Fearing what the Taliban have done and will do to women, the former leader of the Afghan women’s soccer team has urged players to erase social media, remove public profiles, and burn their national team uniforms.
Khalida Popal, who now lives in Copenhagen, said she had always encouraged young women to “to stand strong, to be bold, to be visible,” but she now has other advice for them.
“Today I’m calling them and telling them, take down their names, remove their identities, take down their photos for their safety. Even I’m telling them to burn down or get rid of your national team uniform,” said Popal, adding, “that is painful.”
Soccer, according to Popal, has empowered women to take a bold stand for their freedoms and challenge those who would silence them.
In an interview with Reuters on Wednesday, Aug. 18, the Afghan women’s football league co-founder said that insurgents had previously killed, raped, and stoned women and those female players were afraid of what the coming days might contain.
“They are so afraid. They are worried, they are scared, not only the players, but also the activists … they have nobody to go to, to seek protection, to ask for help if they are in danger,” she said. “They are afraid that any time the door will be knocked.”
FIFA expressed its “concern and sympathy with all those affected by the evolving situation.”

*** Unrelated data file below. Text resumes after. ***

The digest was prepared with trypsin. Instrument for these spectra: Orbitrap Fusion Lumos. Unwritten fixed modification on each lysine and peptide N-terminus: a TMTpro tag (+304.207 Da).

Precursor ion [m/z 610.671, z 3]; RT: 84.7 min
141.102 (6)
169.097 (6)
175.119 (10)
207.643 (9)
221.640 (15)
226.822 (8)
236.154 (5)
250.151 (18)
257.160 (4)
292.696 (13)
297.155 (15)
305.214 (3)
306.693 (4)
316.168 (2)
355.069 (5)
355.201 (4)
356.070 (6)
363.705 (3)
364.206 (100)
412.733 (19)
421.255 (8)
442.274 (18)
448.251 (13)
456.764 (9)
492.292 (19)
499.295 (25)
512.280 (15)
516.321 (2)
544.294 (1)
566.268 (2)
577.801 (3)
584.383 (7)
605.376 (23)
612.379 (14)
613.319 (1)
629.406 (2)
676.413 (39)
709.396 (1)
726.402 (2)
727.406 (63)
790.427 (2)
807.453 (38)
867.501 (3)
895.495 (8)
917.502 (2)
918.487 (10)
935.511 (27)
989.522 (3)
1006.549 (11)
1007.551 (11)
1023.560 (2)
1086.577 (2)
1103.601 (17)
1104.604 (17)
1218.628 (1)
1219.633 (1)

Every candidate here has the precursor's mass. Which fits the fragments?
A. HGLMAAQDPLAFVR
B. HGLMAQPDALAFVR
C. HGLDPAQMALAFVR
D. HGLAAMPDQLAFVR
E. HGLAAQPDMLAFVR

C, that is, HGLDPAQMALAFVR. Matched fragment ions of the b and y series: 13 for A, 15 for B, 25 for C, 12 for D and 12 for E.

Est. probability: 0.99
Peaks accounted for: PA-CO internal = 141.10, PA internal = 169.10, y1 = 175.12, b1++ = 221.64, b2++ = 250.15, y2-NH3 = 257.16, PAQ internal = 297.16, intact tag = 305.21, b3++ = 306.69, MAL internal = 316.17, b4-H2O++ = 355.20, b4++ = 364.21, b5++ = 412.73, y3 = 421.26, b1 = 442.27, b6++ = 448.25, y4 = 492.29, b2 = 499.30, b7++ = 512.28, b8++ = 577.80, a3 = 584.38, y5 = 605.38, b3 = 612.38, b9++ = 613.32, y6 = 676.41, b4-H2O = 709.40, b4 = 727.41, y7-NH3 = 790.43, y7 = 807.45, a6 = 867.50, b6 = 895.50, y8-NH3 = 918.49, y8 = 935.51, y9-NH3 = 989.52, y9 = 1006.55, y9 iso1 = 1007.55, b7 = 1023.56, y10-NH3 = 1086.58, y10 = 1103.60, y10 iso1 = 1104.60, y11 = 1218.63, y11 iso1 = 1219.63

“We are in contact with the Afghanistan Football Federation, and other stakeholders, and will continue to monitor the local situation and to offer our support in the weeks and months to come,” said a spokesperson for FIFA.
The Taliban was known for beating or stoning rule breakers and enforcing strict policies on how women appear in public. They are also subjected to rape, kidnapping, and forced marriage.
A woman in Takhar was shot dead on Tuesday, Aug. 17, by Taliban fighters solely for appearing in public without her headscarf. It happened just hours after a Taliban spokesperson was adamant that the insurgent group will respect women’s rights.
Other Taliban officials have stated that they will not seek vengeance on individuals who collaborated with the Afghan government or other governments. Yet, there have been allegations of reprisals already occurring.
Insurgents also promised not to interfere with the U.S.–led evacuation attempts of Westerners and their Afghan allies on Tuesday. But as a collection of social media updates reported, their fighters were marching outside airports using guns, fire, whips, sticks, and sharp objects against Afghans to intimidate them from entering the facilities.
“At the end, I was thinking that there was like 10,000 or more than 10,000 people, and they’re running into the airport … The Taliban [were] beating people and the people were jumping from the fence, the concertina wire, and also the wall”, said an Afghan former State Department contractor.